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Proceedings Paper

Poor man’s missile tracking technology: thermal IR detection and tracking of bats in flight
Author(s): Riley Eddie Melton; Bruce M. Sabol; Alison Sherman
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Paper Abstract

Thermal infrared target detection and tracking has challenging and useful applications outside of military scenarios. A digital image processing technique is described for the detection and tracking of free flying bats. Uncalibrated video-rate thermal imagery from a stationary FPA micro-bolometric IR imager is captured on 8-bit digital media. Sequential frames are differenced to remove stationary clutter, and thresholded to select pixels outside of the central distribution of differenced pixel values (both positive and negative). Moving objects then appear as pairs of pixel clusters of differing contrast polarity. For the typical case of a warm bat against a cool background, a pixel cluster exceeding the positive threshold indicates a target location in the current frame and corresponding pixel cluster below the negative threshold indicates the target’s location in the previous frame. These location pairs define a motion vector that is updated every frame. Using the updated motion vector, the next position of the bat is predicted. If a similar-sized pixel cluster of the correct polarity is found at this predicted location, within a selectable error tolerance, then a track is established. This process is iterated frame-by-frame generating an output file of individual bat tracks. This process is described in detail and data are presented from an imaging survey of a bat emergence containing several thousand bats.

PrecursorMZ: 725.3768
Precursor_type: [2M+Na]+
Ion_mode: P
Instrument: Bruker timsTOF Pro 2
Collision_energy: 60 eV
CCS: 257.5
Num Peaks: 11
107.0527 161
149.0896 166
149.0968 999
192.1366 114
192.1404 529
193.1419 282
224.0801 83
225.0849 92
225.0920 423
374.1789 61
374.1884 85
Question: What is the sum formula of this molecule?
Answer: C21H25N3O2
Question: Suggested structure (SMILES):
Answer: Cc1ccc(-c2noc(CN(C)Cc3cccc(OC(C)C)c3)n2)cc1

Paper Details

Date Published: 25 May 2005
PDF: 10 pages
Proc. SPIE 5811, Targets and Backgrounds XI: Characterization and Representation, (25 May 2005); doi: 10.1117/12.603785
Show Author Affiliations
Riley Eddie Melton, U.S. Army Engineer Research and Development Ctr. (United States)
Bruce M. Sabol, U.S. Army Engineer Research and Development Ctr. (United States)
Alison Sherman, Mississippi Museum of Natural Science (United States)


Published in SPIE Proceedings Vol. 5811:
Targets and Backgrounds XI: Characterization and Representation
Wendell R. Watkins; Dieter Clement; William R. Reynolds, Editor(s)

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